Psiguria pedata

Psiguria pedata (L.) R. A. Howard

Common Names: Pygmy Melon

Family: Cucurbitaceae

Habit: Psiguria pedata grows as an annual vine up climbing on fences and other vegetation through tendrils from leaf axils. The stems have a groove. The leaves are arranged alternately, reniform in shape but with deep lobes (up to 5 or 7 lobes). Center lobes longer than side lobes that are also divided into sublobes. The leave is to 6 cm in length and 12 cm wide, with an entire margin, lobes with a rounded to acute apex.

The incomplete, imperfect, actinomorphic, flowers are arranged in clusters (staminate) or  solitarily (carpellate) in leaf axils. The calyx has 5 fused green sepals.  The corolla has 5 fused, orange petals.  In staminate flowers there are 3 stamens, 2 staminodes and no carpel. In carpellate flowers there are two staminodes but no stamens and an inferior ovary with a single locule and many seeds.  The fruit is a green berry with stripes at maturity with many seeds.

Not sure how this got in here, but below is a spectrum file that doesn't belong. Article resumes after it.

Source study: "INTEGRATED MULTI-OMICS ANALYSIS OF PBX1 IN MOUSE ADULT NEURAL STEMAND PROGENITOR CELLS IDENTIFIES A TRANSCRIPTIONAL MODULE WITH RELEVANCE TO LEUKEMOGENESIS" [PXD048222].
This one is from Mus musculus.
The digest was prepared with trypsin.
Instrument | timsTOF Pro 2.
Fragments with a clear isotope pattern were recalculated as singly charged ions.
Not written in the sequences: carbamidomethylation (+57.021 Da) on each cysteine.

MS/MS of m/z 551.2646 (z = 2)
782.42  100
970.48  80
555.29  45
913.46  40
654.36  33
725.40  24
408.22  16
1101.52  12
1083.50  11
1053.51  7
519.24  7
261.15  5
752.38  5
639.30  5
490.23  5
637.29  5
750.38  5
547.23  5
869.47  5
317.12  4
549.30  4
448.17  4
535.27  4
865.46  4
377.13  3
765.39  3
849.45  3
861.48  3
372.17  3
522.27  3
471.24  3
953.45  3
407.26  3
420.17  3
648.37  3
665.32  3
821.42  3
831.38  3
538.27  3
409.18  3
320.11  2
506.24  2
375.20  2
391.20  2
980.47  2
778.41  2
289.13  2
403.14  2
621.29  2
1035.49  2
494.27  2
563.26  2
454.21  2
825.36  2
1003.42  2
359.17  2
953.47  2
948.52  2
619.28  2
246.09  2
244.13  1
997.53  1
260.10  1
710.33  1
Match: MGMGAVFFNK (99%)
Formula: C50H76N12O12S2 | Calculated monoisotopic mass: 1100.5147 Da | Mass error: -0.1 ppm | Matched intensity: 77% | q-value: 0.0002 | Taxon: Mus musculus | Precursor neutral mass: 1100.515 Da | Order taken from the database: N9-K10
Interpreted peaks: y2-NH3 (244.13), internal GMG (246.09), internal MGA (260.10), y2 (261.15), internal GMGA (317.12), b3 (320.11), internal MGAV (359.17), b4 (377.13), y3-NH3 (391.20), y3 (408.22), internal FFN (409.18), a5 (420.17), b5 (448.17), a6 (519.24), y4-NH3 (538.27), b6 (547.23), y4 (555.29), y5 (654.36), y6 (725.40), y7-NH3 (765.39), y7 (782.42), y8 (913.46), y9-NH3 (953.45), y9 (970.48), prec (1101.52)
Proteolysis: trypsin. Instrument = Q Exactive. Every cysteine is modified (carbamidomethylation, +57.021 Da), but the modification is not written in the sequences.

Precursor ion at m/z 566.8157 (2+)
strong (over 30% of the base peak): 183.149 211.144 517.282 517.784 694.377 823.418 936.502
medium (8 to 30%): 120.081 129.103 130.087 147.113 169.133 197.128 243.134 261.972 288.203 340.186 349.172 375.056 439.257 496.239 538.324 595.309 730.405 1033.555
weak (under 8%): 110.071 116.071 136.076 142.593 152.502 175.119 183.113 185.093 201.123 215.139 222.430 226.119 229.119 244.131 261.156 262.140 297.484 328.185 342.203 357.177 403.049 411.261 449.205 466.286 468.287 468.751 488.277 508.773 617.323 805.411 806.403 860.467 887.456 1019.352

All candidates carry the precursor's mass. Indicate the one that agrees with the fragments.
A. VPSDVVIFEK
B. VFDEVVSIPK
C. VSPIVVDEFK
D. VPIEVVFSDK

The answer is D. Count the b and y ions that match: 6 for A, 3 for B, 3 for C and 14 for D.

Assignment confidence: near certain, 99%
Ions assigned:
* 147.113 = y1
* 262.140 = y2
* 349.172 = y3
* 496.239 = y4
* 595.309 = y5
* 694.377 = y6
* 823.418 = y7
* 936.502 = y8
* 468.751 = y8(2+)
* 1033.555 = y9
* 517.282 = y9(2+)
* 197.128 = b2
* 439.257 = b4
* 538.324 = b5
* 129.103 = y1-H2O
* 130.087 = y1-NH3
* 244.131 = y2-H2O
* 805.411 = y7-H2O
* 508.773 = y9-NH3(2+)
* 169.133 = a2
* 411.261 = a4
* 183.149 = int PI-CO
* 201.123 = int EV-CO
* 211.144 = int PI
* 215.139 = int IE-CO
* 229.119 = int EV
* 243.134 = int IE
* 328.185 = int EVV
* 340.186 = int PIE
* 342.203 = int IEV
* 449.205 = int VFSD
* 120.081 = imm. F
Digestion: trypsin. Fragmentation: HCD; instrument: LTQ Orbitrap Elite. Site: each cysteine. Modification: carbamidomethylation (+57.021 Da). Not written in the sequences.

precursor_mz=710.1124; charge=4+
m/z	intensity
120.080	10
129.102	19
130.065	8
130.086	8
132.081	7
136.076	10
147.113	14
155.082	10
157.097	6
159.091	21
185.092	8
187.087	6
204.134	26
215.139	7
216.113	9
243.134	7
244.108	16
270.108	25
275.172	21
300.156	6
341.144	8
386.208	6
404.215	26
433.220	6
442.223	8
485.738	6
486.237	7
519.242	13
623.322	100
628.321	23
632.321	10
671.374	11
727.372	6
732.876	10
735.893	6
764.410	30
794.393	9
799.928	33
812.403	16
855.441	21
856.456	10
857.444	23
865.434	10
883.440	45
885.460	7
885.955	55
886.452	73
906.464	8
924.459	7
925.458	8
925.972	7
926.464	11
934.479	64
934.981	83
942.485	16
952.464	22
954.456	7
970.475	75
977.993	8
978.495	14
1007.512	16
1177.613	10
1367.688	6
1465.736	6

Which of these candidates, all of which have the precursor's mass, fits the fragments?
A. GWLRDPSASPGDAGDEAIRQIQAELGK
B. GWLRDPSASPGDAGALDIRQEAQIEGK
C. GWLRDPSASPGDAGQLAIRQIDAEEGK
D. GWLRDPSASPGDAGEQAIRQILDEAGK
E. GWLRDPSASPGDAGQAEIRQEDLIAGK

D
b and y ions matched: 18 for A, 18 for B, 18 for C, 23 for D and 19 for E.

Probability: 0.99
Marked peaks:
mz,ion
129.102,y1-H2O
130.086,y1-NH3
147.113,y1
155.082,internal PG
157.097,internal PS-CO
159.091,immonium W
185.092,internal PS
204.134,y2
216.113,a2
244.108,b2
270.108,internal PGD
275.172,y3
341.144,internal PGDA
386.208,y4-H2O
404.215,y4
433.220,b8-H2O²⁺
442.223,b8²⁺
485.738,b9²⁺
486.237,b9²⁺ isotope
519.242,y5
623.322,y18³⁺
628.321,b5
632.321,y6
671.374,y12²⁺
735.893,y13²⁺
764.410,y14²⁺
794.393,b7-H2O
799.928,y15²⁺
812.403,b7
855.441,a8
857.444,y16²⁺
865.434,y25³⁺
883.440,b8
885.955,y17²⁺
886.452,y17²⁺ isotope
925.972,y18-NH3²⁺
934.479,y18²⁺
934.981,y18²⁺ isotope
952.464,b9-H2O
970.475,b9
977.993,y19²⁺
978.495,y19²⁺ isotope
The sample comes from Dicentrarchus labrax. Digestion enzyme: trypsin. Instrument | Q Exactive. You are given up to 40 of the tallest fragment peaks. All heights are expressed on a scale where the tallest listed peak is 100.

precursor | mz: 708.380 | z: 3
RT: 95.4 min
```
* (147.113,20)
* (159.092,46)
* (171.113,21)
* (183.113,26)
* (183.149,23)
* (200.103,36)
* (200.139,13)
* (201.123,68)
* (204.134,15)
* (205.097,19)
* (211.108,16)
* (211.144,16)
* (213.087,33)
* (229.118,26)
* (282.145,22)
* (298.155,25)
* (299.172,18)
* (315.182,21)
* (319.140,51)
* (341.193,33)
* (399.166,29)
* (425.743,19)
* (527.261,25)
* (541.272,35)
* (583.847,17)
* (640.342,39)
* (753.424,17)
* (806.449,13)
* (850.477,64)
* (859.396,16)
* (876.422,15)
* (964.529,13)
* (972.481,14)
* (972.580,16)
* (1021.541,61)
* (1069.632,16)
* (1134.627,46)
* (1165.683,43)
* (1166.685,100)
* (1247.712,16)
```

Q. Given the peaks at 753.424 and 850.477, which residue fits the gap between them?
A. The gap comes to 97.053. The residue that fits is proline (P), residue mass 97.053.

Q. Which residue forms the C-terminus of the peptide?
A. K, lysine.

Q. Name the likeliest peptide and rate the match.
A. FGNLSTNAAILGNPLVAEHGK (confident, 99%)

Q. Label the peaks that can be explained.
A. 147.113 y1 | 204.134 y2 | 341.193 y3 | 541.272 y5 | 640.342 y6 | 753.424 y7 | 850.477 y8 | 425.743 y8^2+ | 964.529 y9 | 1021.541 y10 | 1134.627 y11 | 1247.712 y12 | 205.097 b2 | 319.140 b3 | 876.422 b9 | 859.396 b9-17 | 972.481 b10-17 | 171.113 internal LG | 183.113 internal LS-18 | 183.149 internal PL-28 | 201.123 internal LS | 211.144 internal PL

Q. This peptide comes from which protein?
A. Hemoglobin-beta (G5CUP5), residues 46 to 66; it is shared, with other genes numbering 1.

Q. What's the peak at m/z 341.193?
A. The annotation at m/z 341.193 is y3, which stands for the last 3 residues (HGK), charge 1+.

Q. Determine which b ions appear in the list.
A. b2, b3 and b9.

Habitat: Psiguria pedata grows in Human Altered environments (old fields, yards, roadsides, fence lines).

Distribution: Psiguria pedata occurs in the northern island groupings of the Lucayan Archipelago, Cuba, Hispaniola and Puerto Rico.

Medicinal/Cultural/Economic usage: Psiguria pedata is not known to be used medicinally in the Bahamas.